The city of Denver has reached a settlement with the family of a mentally ill man who died after being restrained by deputies in county jail. The city will pay $4.65 million to the family of Michael Marshall and change policies and procedures in the jail in hopes of improving how guards deal with people with mental illness.
Darold Killmer, an attorney for the family, announced the terms of the settlement Wednesday morning, and they were confirmed by Denver City Attorney Kristin Bronson at a press conference. The Denver City Council still needs to vote on the settlement, most likely at its Nov. 13 meeting.
At his own press conference with the Marshall family, Killmer said money will not bring closure to those who knew and loved him, but it does send a strong a message to the city. With the Marshall settlement, Denver has paid more than $19 million in three years to people who suffered violence at the hands of police officers and sheriff’s deputies.
“A financial component to a settlement is crucial because you have to speak the language of the institution that you’re talking to, and I don’t believe that cities such as Denver or others care that deeply for the well-being of the person who’s been killed or for that matter their family,” Killmer said. “And unless this costs them more money, they won’t pay attention.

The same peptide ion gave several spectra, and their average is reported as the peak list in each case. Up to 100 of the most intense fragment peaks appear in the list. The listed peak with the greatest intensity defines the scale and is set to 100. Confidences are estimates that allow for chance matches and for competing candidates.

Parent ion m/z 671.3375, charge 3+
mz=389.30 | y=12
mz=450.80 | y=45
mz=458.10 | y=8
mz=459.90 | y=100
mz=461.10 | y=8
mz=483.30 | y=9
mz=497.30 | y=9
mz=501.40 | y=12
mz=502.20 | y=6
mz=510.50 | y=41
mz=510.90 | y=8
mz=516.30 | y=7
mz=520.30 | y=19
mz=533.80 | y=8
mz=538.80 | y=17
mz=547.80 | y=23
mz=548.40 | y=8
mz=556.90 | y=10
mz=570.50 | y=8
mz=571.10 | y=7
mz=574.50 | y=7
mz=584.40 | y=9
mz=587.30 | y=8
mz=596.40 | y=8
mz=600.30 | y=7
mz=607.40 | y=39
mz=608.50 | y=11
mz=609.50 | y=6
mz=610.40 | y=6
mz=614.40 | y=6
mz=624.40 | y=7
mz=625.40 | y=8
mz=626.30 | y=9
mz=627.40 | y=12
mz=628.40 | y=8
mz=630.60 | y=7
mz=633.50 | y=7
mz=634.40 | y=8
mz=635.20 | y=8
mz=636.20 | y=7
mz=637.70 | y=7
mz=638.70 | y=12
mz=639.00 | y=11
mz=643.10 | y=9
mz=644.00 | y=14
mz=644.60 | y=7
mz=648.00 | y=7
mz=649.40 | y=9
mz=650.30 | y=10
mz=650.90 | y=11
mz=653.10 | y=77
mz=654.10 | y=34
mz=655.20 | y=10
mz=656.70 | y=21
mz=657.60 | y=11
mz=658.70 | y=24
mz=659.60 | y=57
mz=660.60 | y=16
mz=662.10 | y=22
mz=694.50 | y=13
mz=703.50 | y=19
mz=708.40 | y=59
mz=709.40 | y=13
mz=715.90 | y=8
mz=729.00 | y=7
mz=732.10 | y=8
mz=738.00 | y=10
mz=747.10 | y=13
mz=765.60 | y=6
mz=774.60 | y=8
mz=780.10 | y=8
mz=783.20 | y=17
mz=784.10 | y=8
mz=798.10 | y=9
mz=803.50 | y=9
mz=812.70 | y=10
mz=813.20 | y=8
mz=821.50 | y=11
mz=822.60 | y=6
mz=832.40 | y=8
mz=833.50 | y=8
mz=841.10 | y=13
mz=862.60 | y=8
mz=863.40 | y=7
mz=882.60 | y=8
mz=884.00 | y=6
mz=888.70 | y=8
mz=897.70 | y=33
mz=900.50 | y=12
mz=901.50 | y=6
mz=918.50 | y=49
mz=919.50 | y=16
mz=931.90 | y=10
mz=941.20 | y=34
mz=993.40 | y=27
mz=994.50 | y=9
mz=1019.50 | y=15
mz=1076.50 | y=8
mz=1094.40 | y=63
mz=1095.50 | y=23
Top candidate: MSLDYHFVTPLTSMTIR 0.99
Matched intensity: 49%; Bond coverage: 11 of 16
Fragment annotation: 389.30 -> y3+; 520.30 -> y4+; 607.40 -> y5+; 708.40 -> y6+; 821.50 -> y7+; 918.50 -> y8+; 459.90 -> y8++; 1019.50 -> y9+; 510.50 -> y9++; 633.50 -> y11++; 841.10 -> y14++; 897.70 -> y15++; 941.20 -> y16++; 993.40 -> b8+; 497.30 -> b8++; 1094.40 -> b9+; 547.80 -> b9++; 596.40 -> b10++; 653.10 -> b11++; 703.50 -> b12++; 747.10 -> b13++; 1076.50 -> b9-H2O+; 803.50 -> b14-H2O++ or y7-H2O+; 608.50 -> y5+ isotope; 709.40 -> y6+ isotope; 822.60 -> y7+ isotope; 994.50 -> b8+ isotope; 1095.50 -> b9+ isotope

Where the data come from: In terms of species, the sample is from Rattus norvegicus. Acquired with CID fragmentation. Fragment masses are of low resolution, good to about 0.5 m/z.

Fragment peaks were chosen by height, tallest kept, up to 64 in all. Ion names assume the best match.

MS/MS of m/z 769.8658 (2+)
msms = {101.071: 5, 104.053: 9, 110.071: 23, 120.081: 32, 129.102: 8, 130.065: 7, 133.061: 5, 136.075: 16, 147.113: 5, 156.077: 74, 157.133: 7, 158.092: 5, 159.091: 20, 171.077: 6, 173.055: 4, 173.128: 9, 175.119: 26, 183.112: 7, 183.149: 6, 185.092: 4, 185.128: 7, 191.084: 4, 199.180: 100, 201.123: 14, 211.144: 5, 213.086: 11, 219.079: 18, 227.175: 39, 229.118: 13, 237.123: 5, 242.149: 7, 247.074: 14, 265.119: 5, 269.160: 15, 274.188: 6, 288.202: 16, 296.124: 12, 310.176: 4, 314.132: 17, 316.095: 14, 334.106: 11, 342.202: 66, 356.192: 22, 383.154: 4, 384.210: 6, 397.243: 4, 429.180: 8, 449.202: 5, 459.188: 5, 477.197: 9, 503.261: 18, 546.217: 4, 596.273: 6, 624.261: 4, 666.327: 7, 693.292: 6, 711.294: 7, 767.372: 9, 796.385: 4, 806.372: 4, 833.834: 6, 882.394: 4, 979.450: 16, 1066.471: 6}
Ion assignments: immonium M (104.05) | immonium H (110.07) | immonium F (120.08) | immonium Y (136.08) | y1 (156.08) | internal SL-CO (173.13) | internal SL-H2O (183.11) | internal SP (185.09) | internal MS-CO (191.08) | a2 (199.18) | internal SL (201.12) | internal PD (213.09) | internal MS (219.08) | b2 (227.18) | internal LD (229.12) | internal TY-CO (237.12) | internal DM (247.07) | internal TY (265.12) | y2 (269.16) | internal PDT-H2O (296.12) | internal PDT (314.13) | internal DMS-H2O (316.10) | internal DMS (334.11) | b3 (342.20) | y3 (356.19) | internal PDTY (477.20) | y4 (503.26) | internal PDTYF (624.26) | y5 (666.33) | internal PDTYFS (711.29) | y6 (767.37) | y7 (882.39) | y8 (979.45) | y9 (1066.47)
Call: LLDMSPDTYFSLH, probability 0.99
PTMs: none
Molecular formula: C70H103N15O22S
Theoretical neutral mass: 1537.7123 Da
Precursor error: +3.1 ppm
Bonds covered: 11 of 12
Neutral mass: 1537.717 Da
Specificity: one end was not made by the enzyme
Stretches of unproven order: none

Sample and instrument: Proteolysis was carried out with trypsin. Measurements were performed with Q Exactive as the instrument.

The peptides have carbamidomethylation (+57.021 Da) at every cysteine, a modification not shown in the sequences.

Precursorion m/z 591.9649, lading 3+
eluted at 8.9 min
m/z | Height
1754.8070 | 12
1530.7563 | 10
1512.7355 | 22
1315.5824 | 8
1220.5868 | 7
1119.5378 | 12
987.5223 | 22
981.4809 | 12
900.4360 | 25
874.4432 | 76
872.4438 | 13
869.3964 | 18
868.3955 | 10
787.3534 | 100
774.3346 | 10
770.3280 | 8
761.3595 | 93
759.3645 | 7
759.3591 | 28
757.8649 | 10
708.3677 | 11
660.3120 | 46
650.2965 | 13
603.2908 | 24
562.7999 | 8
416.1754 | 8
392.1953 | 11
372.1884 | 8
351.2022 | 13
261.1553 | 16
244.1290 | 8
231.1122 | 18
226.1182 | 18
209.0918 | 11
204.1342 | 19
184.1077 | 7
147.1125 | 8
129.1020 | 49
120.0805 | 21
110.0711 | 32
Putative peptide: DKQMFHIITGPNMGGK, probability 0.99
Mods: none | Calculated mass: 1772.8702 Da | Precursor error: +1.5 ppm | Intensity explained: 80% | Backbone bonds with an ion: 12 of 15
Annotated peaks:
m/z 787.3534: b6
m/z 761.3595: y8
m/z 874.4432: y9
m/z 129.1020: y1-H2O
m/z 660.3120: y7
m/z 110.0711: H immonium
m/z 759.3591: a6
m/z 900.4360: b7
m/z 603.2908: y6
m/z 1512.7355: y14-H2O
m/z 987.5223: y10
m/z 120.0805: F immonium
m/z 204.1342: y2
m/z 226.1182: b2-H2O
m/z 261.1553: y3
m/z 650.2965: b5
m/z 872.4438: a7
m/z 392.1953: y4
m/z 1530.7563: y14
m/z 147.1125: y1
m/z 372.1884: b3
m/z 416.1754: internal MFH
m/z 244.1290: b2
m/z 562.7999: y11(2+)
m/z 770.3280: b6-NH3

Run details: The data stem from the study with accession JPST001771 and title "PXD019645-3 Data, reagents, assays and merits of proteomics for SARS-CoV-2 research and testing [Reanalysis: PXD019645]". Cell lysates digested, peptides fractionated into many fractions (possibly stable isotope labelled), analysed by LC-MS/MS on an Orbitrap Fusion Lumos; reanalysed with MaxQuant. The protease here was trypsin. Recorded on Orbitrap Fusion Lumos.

“The size of a settlement like this is important, because it tells the community who was right and who was wrong in this, and it also tells the city of Denver that this isn’t good business. You might try to save some money by not staffing a jail with a social worker, for example, but how much money does it really save if people keep dying and you have to keep paying millions and millions of dollars in settlements?”
Killmer noted that the circumstances of Marshall’s death had a lot in common with that of Marvin Booker. In that case, the city ended up paying $6 million to Booker’s family in 2014, a year before Marshall was killed. Denver District Attorney Beth McCann has recently launched an investigation into the handling of evidence in that case at the urging of Booker’s family, who are also represented by Killmer.
Bronson said the City Attorney’s Office agreed to the settlement after careful investigation of the facts of the case and considering the cost of going to trial and the possibility of losing at trial.
Marshall, 50, died in 2015 after he was restrained by several deputies in a prone position for several minutes. He choked on his own vomit and suffocated. Experts say the common but risky tactic can be lethal, especially on those with medical problems and the mentally ill, whose distress is sometimes confused with resistance. An autopsy said the use of force contributed to Marshall’s asphyxiation, though he also suffered a heart attack and had underlying heart problems. His death was ruled a homicide.
Marshall had been arrested on suspicion of trespassing and remained in jail for lack of $100 to bond out. He stood 5-feet, 7-inches tall and weighed 112 pounds.
Natalia Marshall remembered her uncle as a gentle man.